This site respects your privacy. GAP will not record your IP address or browser information. A detailed privacy statement can be found here.
Protecting Whistleblowers since 1977

Seattle Times: Hanford Plant Must be Built, but it Must be Built Right

May 25, 2006
Printer-friendly version

By GAP Nuclear Oversight Program Director Tom Carpenter and Robert Alvarez, senior scholar at the Institute for Policy Studies and a former senior policy adviser to the secretary of energy in the Clinton administration.

The Hanford nuclear site in Southeastern Washington is back in the news, this time regarding serious program breakdowns in the safety and inspection systems at the Department of Energy's Hanford waste-treatment plant, a project intended to process 55 million gallons of highly radioactive waste stored in 177 tanks, one-third of which have leaked a significant amount of waste into soil and groundwater that feeds the nearby Columbia River.

Over the past decade, several independent expert groups including the Nuclear Regulatory Commission and the National Academy of Sciences warned that DOE's haste to complete this project increased risks of nuclear accidents and project failure. Undeterred, DOE is rushing to terminate its environmental mission at Hanford within 30 years, even though this is the most expensive, complex and risky environmental project in the United States.

In this context, the Government Accountability Project released internal documents from Bechtel, the design and construction contractor for this project, that show DOE relaxed rules for important safety requirements in order to speed up construction.

Currently, the plant is being built using a process called "fast-tracking," or "design-build," which employs a method in which the plant is simultaneously designed and built. This means that DOE and Bechtel are rushing to build a first-of-a-kind, ultra-hazardous plant without first assuring the design will work. No private business would undertake such a risky strategy. However, the Hanford waste-treatment plant is funded by the taxpayer, and managed by an agency that regulates itself and, as a result, has a dismal history of project failure.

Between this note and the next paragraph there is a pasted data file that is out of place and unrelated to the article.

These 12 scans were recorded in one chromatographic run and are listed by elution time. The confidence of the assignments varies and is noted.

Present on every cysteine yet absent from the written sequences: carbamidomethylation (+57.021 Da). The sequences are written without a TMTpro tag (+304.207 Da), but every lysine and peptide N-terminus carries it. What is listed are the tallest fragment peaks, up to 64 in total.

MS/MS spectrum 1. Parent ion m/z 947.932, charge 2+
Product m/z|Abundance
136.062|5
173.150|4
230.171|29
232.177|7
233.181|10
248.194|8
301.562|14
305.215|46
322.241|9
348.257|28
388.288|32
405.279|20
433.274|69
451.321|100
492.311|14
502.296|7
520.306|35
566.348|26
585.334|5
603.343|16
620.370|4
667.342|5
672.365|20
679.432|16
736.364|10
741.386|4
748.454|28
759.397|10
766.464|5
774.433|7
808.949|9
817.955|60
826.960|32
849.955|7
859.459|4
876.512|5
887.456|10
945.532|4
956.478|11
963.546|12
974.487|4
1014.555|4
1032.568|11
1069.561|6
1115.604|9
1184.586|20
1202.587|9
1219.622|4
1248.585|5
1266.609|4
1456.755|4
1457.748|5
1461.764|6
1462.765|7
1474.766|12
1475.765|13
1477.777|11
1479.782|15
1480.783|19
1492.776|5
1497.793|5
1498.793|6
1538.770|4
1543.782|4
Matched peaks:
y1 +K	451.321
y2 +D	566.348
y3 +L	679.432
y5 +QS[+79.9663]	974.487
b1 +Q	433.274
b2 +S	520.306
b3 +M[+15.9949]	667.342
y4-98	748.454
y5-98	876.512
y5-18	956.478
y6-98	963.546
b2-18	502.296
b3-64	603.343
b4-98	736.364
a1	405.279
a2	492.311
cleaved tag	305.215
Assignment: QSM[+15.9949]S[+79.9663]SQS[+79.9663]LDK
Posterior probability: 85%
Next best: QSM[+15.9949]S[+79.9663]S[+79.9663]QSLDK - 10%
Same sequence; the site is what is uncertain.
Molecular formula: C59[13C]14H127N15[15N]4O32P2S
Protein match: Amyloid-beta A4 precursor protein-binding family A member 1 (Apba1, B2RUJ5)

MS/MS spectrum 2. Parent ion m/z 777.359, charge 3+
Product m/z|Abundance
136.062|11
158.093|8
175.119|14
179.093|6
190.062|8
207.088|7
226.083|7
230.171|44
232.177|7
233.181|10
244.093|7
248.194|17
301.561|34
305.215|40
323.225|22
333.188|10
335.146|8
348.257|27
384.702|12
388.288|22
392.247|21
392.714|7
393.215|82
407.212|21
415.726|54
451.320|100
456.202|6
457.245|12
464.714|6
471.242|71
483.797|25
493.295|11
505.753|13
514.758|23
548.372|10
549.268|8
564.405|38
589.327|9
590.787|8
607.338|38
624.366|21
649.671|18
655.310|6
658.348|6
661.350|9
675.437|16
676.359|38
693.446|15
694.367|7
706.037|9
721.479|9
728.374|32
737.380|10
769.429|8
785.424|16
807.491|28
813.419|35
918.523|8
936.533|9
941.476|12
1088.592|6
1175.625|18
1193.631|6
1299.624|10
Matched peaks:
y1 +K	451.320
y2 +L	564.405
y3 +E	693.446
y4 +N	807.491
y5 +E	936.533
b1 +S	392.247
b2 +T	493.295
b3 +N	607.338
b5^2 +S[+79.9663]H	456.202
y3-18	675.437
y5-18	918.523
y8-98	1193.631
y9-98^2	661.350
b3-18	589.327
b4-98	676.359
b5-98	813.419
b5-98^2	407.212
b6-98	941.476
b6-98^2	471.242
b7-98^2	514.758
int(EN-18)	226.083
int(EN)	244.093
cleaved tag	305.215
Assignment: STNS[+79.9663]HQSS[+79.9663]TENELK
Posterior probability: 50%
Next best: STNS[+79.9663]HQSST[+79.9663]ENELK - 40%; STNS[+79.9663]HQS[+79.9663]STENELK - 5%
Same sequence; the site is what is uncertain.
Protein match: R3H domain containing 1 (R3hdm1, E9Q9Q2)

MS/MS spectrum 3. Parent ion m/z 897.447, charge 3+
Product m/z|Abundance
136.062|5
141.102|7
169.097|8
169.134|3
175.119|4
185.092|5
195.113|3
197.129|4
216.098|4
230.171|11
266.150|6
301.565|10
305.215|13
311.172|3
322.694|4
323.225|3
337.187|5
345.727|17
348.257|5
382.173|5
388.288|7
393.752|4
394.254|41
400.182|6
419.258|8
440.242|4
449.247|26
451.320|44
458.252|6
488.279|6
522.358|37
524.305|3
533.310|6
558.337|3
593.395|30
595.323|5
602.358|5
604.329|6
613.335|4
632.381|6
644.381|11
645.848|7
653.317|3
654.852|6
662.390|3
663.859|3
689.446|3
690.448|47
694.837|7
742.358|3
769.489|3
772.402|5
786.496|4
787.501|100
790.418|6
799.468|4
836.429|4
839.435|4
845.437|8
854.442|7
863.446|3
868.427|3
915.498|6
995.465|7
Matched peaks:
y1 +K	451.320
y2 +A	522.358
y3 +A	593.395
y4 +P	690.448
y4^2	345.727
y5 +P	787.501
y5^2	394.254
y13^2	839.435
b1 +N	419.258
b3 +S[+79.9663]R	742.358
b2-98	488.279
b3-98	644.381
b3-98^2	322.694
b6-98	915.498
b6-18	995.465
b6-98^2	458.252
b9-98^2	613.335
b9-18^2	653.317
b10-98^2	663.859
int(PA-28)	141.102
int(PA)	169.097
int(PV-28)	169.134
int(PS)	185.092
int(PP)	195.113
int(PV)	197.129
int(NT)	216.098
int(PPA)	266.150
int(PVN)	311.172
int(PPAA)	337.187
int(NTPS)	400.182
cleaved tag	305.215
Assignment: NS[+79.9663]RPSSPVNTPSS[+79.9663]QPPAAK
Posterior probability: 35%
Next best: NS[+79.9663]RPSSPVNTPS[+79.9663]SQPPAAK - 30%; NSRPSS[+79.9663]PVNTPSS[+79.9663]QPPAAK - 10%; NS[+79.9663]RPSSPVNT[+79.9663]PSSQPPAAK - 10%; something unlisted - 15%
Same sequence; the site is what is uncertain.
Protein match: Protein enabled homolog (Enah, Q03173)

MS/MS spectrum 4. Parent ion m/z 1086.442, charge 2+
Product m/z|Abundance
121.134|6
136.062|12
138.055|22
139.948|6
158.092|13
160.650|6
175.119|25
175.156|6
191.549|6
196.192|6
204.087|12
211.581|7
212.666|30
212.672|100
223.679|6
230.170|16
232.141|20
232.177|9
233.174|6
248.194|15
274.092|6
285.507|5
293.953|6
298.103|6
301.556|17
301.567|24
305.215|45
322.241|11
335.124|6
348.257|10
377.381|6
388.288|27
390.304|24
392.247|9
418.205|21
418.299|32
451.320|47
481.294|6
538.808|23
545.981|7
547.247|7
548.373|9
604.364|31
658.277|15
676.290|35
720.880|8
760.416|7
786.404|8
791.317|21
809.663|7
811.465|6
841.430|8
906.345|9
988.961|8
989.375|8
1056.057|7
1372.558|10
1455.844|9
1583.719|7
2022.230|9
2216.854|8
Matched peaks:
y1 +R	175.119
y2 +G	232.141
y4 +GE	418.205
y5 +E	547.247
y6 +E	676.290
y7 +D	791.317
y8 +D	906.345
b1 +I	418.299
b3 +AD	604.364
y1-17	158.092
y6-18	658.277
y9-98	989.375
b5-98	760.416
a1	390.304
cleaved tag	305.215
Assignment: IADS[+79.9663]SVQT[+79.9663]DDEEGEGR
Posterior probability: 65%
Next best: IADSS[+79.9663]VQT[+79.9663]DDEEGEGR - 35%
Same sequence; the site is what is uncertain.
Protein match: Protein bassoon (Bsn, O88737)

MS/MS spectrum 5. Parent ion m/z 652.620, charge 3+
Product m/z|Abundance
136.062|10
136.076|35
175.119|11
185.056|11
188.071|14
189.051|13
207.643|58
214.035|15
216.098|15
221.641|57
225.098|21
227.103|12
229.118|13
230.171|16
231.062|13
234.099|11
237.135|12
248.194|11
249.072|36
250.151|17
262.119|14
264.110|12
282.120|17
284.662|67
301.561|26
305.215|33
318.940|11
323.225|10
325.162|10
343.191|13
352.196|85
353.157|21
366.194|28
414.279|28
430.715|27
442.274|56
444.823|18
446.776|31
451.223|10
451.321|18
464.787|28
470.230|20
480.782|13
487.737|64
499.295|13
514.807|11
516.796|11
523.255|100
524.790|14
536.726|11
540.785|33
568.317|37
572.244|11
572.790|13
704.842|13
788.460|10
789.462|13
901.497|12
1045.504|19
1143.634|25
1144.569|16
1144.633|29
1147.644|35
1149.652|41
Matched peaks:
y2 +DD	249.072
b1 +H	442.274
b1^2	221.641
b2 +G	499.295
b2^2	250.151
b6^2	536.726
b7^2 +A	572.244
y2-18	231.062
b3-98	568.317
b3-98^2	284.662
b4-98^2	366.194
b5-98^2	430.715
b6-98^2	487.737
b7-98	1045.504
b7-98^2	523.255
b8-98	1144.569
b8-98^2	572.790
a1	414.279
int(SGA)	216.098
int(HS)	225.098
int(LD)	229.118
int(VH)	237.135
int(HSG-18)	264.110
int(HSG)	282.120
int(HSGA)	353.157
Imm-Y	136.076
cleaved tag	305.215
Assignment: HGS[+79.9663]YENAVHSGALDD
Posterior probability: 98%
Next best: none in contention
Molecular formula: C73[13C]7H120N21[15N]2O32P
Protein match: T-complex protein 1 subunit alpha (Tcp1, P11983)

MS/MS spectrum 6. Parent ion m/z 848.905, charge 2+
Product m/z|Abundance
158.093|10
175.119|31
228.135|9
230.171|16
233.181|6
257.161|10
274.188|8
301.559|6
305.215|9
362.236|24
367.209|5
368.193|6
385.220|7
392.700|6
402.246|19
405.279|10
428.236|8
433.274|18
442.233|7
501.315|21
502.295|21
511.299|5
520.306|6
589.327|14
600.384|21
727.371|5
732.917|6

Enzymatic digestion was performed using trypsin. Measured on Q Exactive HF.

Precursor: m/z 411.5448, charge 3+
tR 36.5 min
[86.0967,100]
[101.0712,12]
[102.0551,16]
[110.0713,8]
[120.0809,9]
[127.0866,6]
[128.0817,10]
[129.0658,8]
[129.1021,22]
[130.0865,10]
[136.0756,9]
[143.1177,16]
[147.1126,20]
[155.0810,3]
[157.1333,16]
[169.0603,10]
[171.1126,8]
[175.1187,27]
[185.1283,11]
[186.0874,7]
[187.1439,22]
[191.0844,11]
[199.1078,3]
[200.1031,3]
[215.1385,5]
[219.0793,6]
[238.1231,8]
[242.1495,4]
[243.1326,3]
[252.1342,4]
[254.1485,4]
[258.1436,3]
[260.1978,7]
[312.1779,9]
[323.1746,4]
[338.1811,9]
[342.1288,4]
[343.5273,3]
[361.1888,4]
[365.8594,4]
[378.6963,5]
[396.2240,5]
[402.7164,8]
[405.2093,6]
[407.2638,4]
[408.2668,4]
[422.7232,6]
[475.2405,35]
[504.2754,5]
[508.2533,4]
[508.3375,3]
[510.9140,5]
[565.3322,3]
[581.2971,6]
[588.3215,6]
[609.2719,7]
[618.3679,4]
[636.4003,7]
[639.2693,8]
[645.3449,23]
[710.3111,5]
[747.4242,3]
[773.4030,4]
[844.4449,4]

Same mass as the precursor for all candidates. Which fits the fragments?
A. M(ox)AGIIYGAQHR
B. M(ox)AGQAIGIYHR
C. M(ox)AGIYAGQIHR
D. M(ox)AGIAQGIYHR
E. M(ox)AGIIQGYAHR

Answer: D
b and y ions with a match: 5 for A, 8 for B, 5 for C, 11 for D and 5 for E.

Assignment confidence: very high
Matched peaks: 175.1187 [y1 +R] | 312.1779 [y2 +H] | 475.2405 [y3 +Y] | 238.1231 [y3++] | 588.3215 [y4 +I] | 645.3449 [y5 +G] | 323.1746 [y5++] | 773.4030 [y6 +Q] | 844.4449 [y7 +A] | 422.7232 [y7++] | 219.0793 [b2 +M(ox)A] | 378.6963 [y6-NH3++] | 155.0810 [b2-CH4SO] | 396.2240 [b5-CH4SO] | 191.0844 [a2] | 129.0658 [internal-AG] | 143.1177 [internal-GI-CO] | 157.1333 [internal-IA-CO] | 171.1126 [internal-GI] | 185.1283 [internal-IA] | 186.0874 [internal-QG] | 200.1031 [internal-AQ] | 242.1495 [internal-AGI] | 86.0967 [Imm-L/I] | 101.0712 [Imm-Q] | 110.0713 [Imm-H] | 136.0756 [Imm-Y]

"Fast-tracking" has led to shoddy design and construction work, including the installation of a known defective vessel, called a scrubber vessel — an 8,000-gallon tank that is responsible for preventing radioactive and toxic waste and vapor from escaping into the environment. DOE and Bechtel both knew before it was installed that this vessel was designed using the wrong specifications. It was also installed after welding defects were discovered, yet the installation proceeded without fixing the defects. Bechtel was paid a $15 million fee for meeting this performance milestone despite the vessel's many defects and the lost time and money that went to fixing them.

At the same time, other serious mistakes have surfaced, such as underdesigning for an earthquake, failing to address pipe plugging, inadequate fireproofing, and failure to prevent excessive explosive hydrogen gas buildup. The facility as it sits now is of questionable integrity and indeterminate quality.

The state of Washington correctly points out that time is of the essence, and that the high-level nuclear-waste tanks are falling to pieces. As Gov. Christine Gregoire recently said on "60 Minutes," "We are running out of time."

Where the state appears to miss the boat, however, is on public, environmental and worker safety. Ecology Director Jay Manning was quoted on May 1 as saying, "The last thing that you should do in terms of public safety and efficiency is slow down construction" at the waste-treatment plant. It must occur to the state that a safe and operable facility is more important than a fast facility.

A waste-treatment facility riddled with design and construction flaws might, according to the Nuclear Regulatory Commission in 2001, deliver an atmospheric dose of radiation comparable to that released from Chernobyl. Furthermore, unlike a nuclear power plant, the Hanford waste facility will not have a thick concrete containment to protect against a catastrophic radiation release. Rather, it will rely on a gas treatment and filter system, of which the scrubber vessel is key.

The problems at Hanford are attributable to an agency that has relinquished its project management and safety responsibilities to contractors. This is what helped create the huge mess at Hanford in the first place. We are not arguing that the plant be abandoned. To the contrary, there is an urgent need for work to continue, even accelerate. This plant must be built, but it must be built right.

This is why a House Appropriations subcommittee recently passed legislation requiring safety oversight of the waste-treatment plant by the Nuclear Regulatory Commission. This is a major step in the right direction and could assure the public and Congress that this nationally important project is constructed safely and in a timely manner — a goal we can all support.

Report waste, fraud or illegality Be a whistleblower
Sign Up for the Latest Whistleblower news

Connect with us: